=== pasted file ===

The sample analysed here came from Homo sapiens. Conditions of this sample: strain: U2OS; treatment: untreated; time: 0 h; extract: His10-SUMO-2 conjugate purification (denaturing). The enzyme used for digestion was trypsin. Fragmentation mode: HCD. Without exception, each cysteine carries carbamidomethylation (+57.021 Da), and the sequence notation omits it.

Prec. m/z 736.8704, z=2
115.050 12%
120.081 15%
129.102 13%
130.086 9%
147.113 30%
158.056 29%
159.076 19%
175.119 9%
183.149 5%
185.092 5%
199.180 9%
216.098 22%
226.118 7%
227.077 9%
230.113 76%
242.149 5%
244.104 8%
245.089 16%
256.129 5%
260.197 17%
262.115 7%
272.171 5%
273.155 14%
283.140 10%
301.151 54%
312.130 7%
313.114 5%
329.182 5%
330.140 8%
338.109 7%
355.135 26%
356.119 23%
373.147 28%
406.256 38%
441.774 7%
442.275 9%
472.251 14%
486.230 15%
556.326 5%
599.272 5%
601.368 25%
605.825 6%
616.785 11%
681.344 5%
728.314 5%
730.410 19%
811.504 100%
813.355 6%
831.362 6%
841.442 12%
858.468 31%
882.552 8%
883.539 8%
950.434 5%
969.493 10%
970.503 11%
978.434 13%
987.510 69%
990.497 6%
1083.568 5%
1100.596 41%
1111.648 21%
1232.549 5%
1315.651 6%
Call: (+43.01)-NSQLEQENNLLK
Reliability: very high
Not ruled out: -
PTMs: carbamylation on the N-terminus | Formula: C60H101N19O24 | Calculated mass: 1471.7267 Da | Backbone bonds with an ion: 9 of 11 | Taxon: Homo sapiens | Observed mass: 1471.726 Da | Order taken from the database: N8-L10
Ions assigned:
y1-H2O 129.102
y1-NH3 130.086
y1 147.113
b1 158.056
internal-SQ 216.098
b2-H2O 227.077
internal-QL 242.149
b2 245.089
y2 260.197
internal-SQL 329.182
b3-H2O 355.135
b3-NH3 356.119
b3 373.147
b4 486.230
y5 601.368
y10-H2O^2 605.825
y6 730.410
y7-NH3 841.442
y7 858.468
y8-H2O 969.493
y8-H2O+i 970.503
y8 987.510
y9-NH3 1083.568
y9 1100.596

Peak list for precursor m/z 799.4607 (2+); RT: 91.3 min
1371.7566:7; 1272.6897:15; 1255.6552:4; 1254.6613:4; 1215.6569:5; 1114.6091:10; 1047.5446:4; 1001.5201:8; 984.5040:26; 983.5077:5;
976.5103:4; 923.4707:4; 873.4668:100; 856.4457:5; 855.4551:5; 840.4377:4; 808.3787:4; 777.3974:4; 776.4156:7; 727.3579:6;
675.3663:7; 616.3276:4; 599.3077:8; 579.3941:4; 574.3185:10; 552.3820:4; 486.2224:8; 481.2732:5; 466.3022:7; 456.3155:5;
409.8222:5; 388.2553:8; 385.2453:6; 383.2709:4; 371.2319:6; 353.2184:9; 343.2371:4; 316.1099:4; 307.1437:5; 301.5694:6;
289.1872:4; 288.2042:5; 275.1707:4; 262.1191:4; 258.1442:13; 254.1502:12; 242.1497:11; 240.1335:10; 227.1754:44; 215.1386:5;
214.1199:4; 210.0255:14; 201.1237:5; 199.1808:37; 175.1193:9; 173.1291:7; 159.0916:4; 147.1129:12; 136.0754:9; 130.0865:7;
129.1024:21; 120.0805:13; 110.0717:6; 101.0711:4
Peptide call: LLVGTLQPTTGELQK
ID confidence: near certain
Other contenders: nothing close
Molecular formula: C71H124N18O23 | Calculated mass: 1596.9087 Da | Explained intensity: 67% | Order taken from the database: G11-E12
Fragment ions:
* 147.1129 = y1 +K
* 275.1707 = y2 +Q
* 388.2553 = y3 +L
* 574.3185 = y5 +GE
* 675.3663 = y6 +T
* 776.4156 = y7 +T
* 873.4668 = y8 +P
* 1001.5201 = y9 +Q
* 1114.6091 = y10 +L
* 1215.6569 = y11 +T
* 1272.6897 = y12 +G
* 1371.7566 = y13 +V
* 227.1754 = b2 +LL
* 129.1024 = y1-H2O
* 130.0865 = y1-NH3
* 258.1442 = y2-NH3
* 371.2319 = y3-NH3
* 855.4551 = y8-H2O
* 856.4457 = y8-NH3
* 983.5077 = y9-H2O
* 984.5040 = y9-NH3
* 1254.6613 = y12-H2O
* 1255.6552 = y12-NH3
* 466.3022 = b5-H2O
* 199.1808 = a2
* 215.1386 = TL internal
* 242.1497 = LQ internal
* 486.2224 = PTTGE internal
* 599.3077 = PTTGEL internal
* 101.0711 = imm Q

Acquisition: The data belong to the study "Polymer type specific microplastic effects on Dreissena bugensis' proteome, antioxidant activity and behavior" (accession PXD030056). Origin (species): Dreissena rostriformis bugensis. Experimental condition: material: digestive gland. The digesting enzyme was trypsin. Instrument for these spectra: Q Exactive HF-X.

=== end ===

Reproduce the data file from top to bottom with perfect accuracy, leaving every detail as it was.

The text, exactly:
The sample analysed here came from Homo sapiens. Conditions of this sample: strain: U2OS; treatment: untreated; time: 0 h; extract: His10-SUMO-2 conjugate purification (denaturing). The enzyme used for digestion was trypsin. Fragmentation mode: HCD. Without exception, each cysteine carries carbamidomethylation (+57.021 Da), and the sequence notation omits it.

Prec. m/z 736.8704, z=2
115.050 12%
120.081 15%
129.102 13%
130.086 9%
147.113 30%
158.056 29%
159.076 19%
175.119 9%
183.149 5%
185.092 5%
199.180 9%
216.098 22%
226.118 7%
227.077 9%
230.113 76%
242.149 5%
244.104 8%
245.089 16%
256.129 5%
260.197 17%
262.115 7%
272.171 5%
273.155 14%
283.140 10%
301.151 54%
312.130 7%
313.114 5%
329.182 5%
330.140 8%
338.109 7%
355.135 26%
356.119 23%
373.147 28%
406.256 38%
441.774 7%
442.275 9%
472.251 14%
486.230 15%
556.326 5%
599.272 5%
601.368 25%
605.825 6%
616.785 11%
681.344 5%
728.314 5%
730.410 19%
811.504 100%
813.355 6%
831.362 6%
841.442 12%
858.468 31%
882.552 8%
883.539 8%
950.434 5%
969.493 10%
970.503 11%
978.434 13%
987.510 69%
990.497 6%
1083.568 5%
1100.596 41%
1111.648 21%
1232.549 5%
1315.651 6%
Call: (+43.01)-NSQLEQENNLLK
Reliability: very high
Not ruled out: -
PTMs: carbamylation on the N-terminus | Formula: C60H101N19O24 | Calculated mass: 1471.7267 Da | Backbone bonds with an ion: 9 of 11 | Taxon: Homo sapiens | Observed mass: 1471.726 Da | Order taken from the database: N8-L10
Ions assigned:
y1-H2O 129.102
y1-NH3 130.086
y1 147.113
b1 158.056
internal-SQ 216.098
b2-H2O 227.077
internal-QL 242.149
b2 245.089
y2 260.197
internal-SQL 329.182
b3-H2O 355.135
b3-NH3 356.119
b3 373.147
b4 486.230
y5 601.368
y10-H2O^2 605.825
y6 730.410
y7-NH3 841.442
y7 858.468
y8-H2O 969.493
y8-H2O+i 970.503
y8 987.510
y9-NH3 1083.568
y9 1100.596

Peak list for precursor m/z 799.4607 (2+); RT: 91.3 min
1371.7566:7; 1272.6897:15; 1255.6552:4; 1254.6613:4; 1215.6569:5; 1114.6091:10; 1047.5446:4; 1001.5201:8; 984.5040:26; 983.5077:5;
976.5103:4; 923.4707:4; 873.4668:100; 856.4457:5; 855.4551:5; 840.4377:4; 808.3787:4; 777.3974:4; 776.4156:7; 727.3579:6;
675.3663:7; 616.3276:4; 599.3077:8; 579.3941:4; 574.3185:10; 552.3820:4; 486.2224:8; 481.2732:5; 466.3022:7; 456.3155:5;
409.8222:5; 388.2553:8; 385.2453:6; 383.2709:4; 371.2319:6; 353.2184:9; 343.2371:4; 316.1099:4; 307.1437:5; 301.5694:6;
289.1872:4; 288.2042:5; 275.1707:4; 262.1191:4; 258.1442:13; 254.1502:12; 242.1497:11; 240.1335:10; 227.1754:44; 215.1386:5;
214.1199:4; 210.0255:14; 201.1237:5; 199.1808:37; 175.1193:9; 173.1291:7; 159.0916:4; 147.1129:12; 136.0754:9; 130.0865:7;
129.1024:21; 120.0805:13; 110.0717:6; 101.0711:4
Peptide call: LLVGTLQPTTGELQK
ID confidence: near certain
Other contenders: nothing close
Molecular formula: C71H124N18O23 | Calculated mass: 1596.9087 Da | Explained intensity: 67% | Order taken from the database: G11-E12
Fragment ions:
* 147.1129 = y1 +K
* 275.1707 = y2 +Q
* 388.2553 = y3 +L
* 574.3185 = y5 +GE
* 675.3663 = y6 +T
* 776.4156 = y7 +T
* 873.4668 = y8 +P
* 1001.5201 = y9 +Q
* 1114.6091 = y10 +L
* 1215.6569 = y11 +T
* 1272.6897 = y12 +G
* 1371.7566 = y13 +V
* 227.1754 = b2 +LL
* 129.1024 = y1-H2O
* 130.0865 = y1-NH3
* 258.1442 = y2-NH3
* 371.2319 = y3-NH3
* 855.4551 = y8-H2O
* 856.4457 = y8-NH3
* 983.5077 = y9-H2O
* 984.5040 = y9-NH3
* 1254.6613 = y12-H2O
* 1255.6552 = y12-NH3
* 466.3022 = b5-H2O
* 199.1808 = a2
* 215.1386 = TL internal
* 242.1497 = LQ internal
* 486.2224 = PTTGE internal
* 599.3077 = PTTGEL internal
* 101.0711 = imm Q

Acquisition: The data belong to the study "Polymer type specific microplastic effects on Dreissena bugensis' proteome, antioxidant activity and behavior" (accession PXD030056). Origin (species): Dreissena rostriformis bugensis. Experimental condition: material: digestive gland. The digesting enzyme was trypsin. Instrument for these spectra: Q Exactive HF-X.